It is understandable for parents of toddlers who they believe should already be talking to ask how they might help their children speak and whether, if they are having trouble, to seek expert assistance.
You are not alone if this describes your circumstance. Many parents are looking for solutions to these similar issues. That is why I urge you to keep reading so that you can be properly advised on what to do when trying to get your toddler to communicate.
An infant begins life with the ability to make a variety of noises. These noises may include sobbing, cooing, and gurgling. Your child will eventually say their first word, most likely towards the end of the first year. It can be amazing for parents to hear their child say their first words, whether it’s just “mama” or “dada,” regardless of what they are. They might even consider it one of the few important developmental milestones for a baby.
As your baby gets older, you start to wonder how your child’s linguistic abilities stack up to those of other kids his or her age. This, though, shouldn’t be a major cause for concern. Children develop their speaking abilities at varied rates and throughout time. You shouldn’t be concerned if you see that your infant is taking a bit longer than their elder sibling to say their first word.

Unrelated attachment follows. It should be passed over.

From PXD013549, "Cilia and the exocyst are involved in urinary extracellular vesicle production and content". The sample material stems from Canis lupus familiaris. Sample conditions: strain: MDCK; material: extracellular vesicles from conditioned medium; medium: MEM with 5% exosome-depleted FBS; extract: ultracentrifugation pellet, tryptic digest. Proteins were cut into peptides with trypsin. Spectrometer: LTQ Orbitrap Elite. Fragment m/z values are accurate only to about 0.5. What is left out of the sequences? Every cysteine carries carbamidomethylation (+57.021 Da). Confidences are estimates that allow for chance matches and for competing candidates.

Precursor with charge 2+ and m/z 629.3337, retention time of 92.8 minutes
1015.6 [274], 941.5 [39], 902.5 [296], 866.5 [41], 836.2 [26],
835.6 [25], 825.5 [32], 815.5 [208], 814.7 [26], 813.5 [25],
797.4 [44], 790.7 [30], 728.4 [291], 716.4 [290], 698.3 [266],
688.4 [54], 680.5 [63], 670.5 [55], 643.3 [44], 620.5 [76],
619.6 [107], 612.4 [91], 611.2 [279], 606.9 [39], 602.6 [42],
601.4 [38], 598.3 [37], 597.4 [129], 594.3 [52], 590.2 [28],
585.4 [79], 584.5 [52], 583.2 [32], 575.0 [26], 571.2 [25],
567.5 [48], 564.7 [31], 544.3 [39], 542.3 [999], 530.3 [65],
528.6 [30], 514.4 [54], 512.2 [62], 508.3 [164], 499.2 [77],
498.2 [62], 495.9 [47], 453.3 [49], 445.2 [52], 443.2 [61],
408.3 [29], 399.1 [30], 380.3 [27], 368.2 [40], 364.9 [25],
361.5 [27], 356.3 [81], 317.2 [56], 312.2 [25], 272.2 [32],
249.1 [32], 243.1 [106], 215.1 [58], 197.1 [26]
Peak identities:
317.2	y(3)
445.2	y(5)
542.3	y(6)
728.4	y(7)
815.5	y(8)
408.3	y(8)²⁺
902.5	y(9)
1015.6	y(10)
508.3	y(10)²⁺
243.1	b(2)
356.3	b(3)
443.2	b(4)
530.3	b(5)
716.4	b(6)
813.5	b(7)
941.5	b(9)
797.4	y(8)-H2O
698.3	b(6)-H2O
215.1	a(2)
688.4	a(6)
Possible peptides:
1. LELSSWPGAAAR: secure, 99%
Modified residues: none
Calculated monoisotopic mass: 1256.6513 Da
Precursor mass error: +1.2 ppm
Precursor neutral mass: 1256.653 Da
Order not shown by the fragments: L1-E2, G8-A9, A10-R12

But knowing when your baby starts talking is crucial because you can use it to track other vital developmental milestones. This will make it simpler for you to comprehend any potential delays in the child’s language and speech development.
The truth is that some toddlers might need a little assistance to stay up with the language development of other kids. Therefore, we must understand that a child’s refusal to speak doesn’t always indicate that something is wrong with them.
How do infants learn to speak?
Infants are born with a natural curiosity to learn, even though they cannot speak until the first week after birth. If they can’t convey it verbally, they can do so by making crying-related facial expressions. Before they begin to speak or coo, babies cry a lot.
So how precisely do infants pick up language norms? They accomplish this with the aid of small bones in their ears and newly developing neural connections in their brains. For around three months before they are born, they may hear the rhythm and melodies in their mother’s voice, which may have an effect on how their brain develops.
This exposure to the mother’s voice and conversations while still within the womb helps train the unborn child’s brain to process language. Once they are born, they start speaking this language.
When should a child start speaking?